Welcome Back & Happy February!
I hope wherever you are, you’re staying safe and warm!
Before I dive into February’s topics, let’s recap what we covered in January. Here’s what you accomplished thus far (if you’re just joining us: January Installment and January Supplemental Installment):
Palm Presses. Hopefully you’ve graduated to doing two sets of ten palm presses at each practice session.
Singing with open ribs. With your palm press progress (say that 3 times fast!), you should now be able to make use of strong ribs as you sing. Your ribs are what you now lean on for obtaining strength without strain and for holding long notes, among other things.
Improved diet. The primary goals of a singer’s diet is to reduce phlegm, increase energy, and keep your instrument healthy and strong. You should have implemented some sustainable changes to those ends.
Built a practice routine. You should be practicing a minimum of 3 times per week. Your practice sessions should include palm presses, a vocal warm-up, vocal exercises, and song work.
Good work so far. Let’s keep going!
Feb. Lifestyle Goal: Core Strength & Stretching
Good singer’s nutrition will never stop being a priority. But this month, we’re going to add core strength and stretching to your routine.
Why Core Strength?
All physical activities – from bending to pick something up to playing sports to singing – are supported and improved by having a strong core. When you sing with your ribs, you are also engaging your abs (but never pull your stomach in). Your core gives you singing strength, not to mention a healthier back, better posture, and improved balance.
Stretching improves flexibility, and increased flexibility has severe benefits. The ones that help singers the most are improved range of motion, improved back health, improved posture, and improved circulation, which increases blood flow to your muscles.
Both of these physical improvements will be fantastic for your overall health and mobility. And they’ll give you the strength and stamina to stand on stage for hours at a time – even in high heals, while grooving to the beat and adding some shaker action (or whatever) to the music.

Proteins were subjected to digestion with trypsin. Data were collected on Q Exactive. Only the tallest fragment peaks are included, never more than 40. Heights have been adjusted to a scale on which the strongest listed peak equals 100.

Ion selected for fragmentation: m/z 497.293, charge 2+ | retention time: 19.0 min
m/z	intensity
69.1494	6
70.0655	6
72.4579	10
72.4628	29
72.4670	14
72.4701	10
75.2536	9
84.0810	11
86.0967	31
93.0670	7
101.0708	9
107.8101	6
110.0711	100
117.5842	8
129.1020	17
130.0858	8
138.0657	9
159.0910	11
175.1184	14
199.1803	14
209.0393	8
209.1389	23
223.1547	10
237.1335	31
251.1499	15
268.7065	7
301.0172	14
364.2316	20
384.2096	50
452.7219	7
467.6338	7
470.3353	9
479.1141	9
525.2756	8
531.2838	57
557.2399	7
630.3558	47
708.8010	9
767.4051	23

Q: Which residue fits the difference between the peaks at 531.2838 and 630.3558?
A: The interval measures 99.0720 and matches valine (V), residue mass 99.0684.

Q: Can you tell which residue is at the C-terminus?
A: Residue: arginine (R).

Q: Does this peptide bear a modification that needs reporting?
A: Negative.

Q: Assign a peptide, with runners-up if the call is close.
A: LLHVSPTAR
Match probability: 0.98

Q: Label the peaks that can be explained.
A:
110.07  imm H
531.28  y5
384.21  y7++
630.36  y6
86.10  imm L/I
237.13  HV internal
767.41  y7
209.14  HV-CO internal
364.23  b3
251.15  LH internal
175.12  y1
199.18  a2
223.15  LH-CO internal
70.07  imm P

Remember, performing as a singer is a sport. The better shape you’re in, the better your show will be.
Lifestyle goal planning
This month, you’re going to tweak your singer’s nutrition some more. That could include adding a whole new change, as well as reaffirming one you made last month but didn’t stick to.
To the right is the same planning tool you used to improve your nutritional balance last month. Now plan your changes for February.
You also have a new weekly planner. This one includes your core strength and stretching schedule.
Since I’m not a personal trainer or yoga instructor, and since I don’t know your personal needs or restrictions, you’re going to have to plan your core strength and stretch routine on your own.
Things like crunches, sit-ups, and planks make a good starting place. If you don’t know how to do these, or how to stretch properly, Google the info or look for YouTube videos (and/or consult your doctor). There are some great yoga routines out there that include both stretching and core strengthening.
You should schedule at least 3 days each week that you spend 20 to 45 minutes on your core and stretching (20 minutes is plenty if you don’t already do these kinds of things).
In summary, your Feb Weekly Planner should be used to schedule the following:
- At least 3 different vocal practice sessions (see below)
- At least 3 different core strength/stretch sessions.
- Any food prep or other meal planning to follow your nutrition goals.
February Singing Goal: Song Development
In the same way we’re adding core strength and stretching to your nutrition goals from last month, we’re also going to add song development skills to your rib expansion and vocal exercise goals from January. Singing skills are accumulative, after all.
Step one on the journey to great song delivery is singing with nice, open vowels. This is the skill we’ll tackle first.
1. To get started, I’m going to refer you to an old blog post of mine called Working with Words: Vowels.
It’s super interesting and will show you what’s going on in your throat as you sing.
The post’s companion video is to the right.
2. This second video is an open-vowel warmup to get you started with the concept of keeping a “cavern” inside your mouth as you sing vowels.
Follow this up with the next video and then a good 20-30 minutes of song work.
3. Repeating this third video exercise will help you keep an open throat as you morph between vowels.
The flow of your sound and your ability to nail the pitches should improve a little each time.
(1) Palm presses, (2) video two, (3) video three, (4) and 20-30 minutes of song work is your new workout routine.
NOTE: If at any point your voice feels tired and strained, stop singing for at least 24hrs to let it recover. Do future practice sessions in front of a mirror to be sure you’re using expanded ribs, a still jaw, and relaxed shoulders. There should be no visible signs of strain on your face.
Here’s an older video chat (with creepy lighting!?) about how to practice songs effectively and efficiently.
In the mid-month supplemental post, I’ll have a tutorial with a specific tool for improving the delivery of whatever song you’re working on.
But first, you need to get comfortable with keeping an open, relaxed throat as you morph from vowel to vowel. So, that’s your mission for the next 14 days.
Enjoy your February routine. The mid-month supplemental post will have more tools to further your progress!